Conclusion: We reported a rare case of ischemia in the PICA area caused by radiation-induced common carotid artery stenosis. Although CAS is recommended for the treatment of radiation-induced carotid artery stenosis, careful treatment and follow-up are needed to prevent perioperative complications and detect in-stent restenosis after CAS.
Objective: We treated a patient with internal carotid artery and vertebral artery ostium in-stent restenosis (ISR) treated by cutting balloon (CB) angioplasty.
Case Presentation: A 79-year-old man developed dizziness and right homonymous upper quadrantanopia. On arrival, magnetic resonance imaging (MRI) revealed acute-stage brain infarction. Angiography demonstrated left internal carotid artery and vertebral artery ostium stenosis (VAOS), which was thought to be related to the infarction. We performed stenting for both lesions, but 5 months later, restenosis occurred. The patient was successfully retreated by CB angioplasty for both lesions.
Conclusion: When treating carotid or vertebral artery ISR, plain balloon (PB) and stent-in-stent (SIS) procedures may induce insufficient dilatation, and hamper re-retreatment because of neointimal hyperplasia. Using CB should be considered as an option in such cases.
Objective: We report the usefulness and pitfalls of coil embolization using the T or half T-stent technique for aneurysms located at internal carotid artery-posterior communicating artery (ICA-P-com) bifurcation in which the neck is wide and the P-com must be kept patent due to it being the fetal-type with a hypoplastic P1 segment.
Case Presentations: Two cases were treated using the T-stent technique and two were treated using the half T-stent technique. The average age of the patients was 70.3 years and all were females. One aneurysm ruptured. The average size of aneurysms and neck was 12 mm and 8.5 mm, respectively, in the T-stent group, and 7.4 mm and 6.7 mm, respectively, in the half T-stent group. An S- or pigtail-shaped microcatheter (MC) was used to navigate into the P-com. Stent deployment was successful in all the cases. Retreatment was required in one case treated using the T-stent technique due to major recurrence.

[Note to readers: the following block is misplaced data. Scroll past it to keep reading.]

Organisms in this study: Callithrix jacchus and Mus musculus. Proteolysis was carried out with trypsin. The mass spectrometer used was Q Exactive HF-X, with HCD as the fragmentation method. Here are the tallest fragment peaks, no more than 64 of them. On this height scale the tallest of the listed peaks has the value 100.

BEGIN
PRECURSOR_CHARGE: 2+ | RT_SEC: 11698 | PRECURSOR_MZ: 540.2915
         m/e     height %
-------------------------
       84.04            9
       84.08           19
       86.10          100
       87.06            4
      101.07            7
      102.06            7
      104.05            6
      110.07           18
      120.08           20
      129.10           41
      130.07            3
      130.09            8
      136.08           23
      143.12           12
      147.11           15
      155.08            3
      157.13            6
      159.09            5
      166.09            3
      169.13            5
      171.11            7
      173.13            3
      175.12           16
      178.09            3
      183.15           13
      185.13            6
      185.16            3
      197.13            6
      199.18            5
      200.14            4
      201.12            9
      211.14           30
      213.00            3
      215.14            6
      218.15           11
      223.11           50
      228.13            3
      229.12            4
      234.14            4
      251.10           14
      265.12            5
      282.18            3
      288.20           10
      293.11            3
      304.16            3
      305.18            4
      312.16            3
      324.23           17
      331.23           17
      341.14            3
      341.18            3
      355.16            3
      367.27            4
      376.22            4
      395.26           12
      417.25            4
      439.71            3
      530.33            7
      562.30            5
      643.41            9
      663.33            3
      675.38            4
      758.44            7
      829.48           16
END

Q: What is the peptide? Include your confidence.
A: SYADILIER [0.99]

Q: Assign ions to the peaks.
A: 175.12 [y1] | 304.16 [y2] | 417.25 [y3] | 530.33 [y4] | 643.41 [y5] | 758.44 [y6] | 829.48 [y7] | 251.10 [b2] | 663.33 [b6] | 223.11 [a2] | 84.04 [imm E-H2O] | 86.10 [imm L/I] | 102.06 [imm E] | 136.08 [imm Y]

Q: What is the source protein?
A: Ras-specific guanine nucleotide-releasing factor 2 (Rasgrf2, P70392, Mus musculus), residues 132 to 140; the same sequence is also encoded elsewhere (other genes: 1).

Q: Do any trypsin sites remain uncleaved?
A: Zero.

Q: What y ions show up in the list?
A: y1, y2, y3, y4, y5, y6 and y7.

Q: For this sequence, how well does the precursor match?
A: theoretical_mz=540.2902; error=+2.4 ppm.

Conclusion: T or half T-stent-assisted coil embolization can be an alternative endovascular treatment method for wide-necked ICA-P-com aneurysms in which the P-com must be kept patent due to it being the fetal-type with a hypoplastic P1 segment.
Objective: We report the use of a Goose Neck microsnare for cervical internal carotid artery (ICA) occlusion in a patient with dolichoarteriopathy in whom it was difficult to achieve recanalization.
Case Presentation: A 65-year-old woman underwent thrombectomy for a tandem lesion of left M1 occlusion and left cervical ICA occlusion. Recanalization of left M1 occlusion was achieved. For left cervical ICA occlusion, we attempted multiple thrombectomy using an existing device, but a hard clot with mobility was caught due to dolichoarteriopathy, which made thrombectomy difficult. Using a Goose Neck microsnare, we were able to capture the thrombus and achieve recanalization.
Conclusion: Thrombectomy by capturing the thrombus using a Goose Neck microsnare may be useful for capturing hard clots with mobility when it is difficult to achieve recanalization with existing devices.
Objective: To describe the technique of using a Woven Endo Bridge (WEB) device to treat a ruptured bilobed blister-like aneurysm (BLA) at the basilar artery (BA) fenestration.
Case Presentation: A previously healthy 66-year-old female presented at the emergency room with subarachnoid hemorrhage (SAH), centered around the brainstem. Unenhanced CT and CT angiography showed a BLA of a basilar fenestration limb. The angiogram confirmed the diagnosis. A WEB device was chosen to treat this rare and challenging aneurysm.
Conclusion: In this article, we describe the successful endovascular treatment of a SAH patient with a ruptured BLA at the basilar artery fenestration using a WEB device. And an overview of treatment options is provided.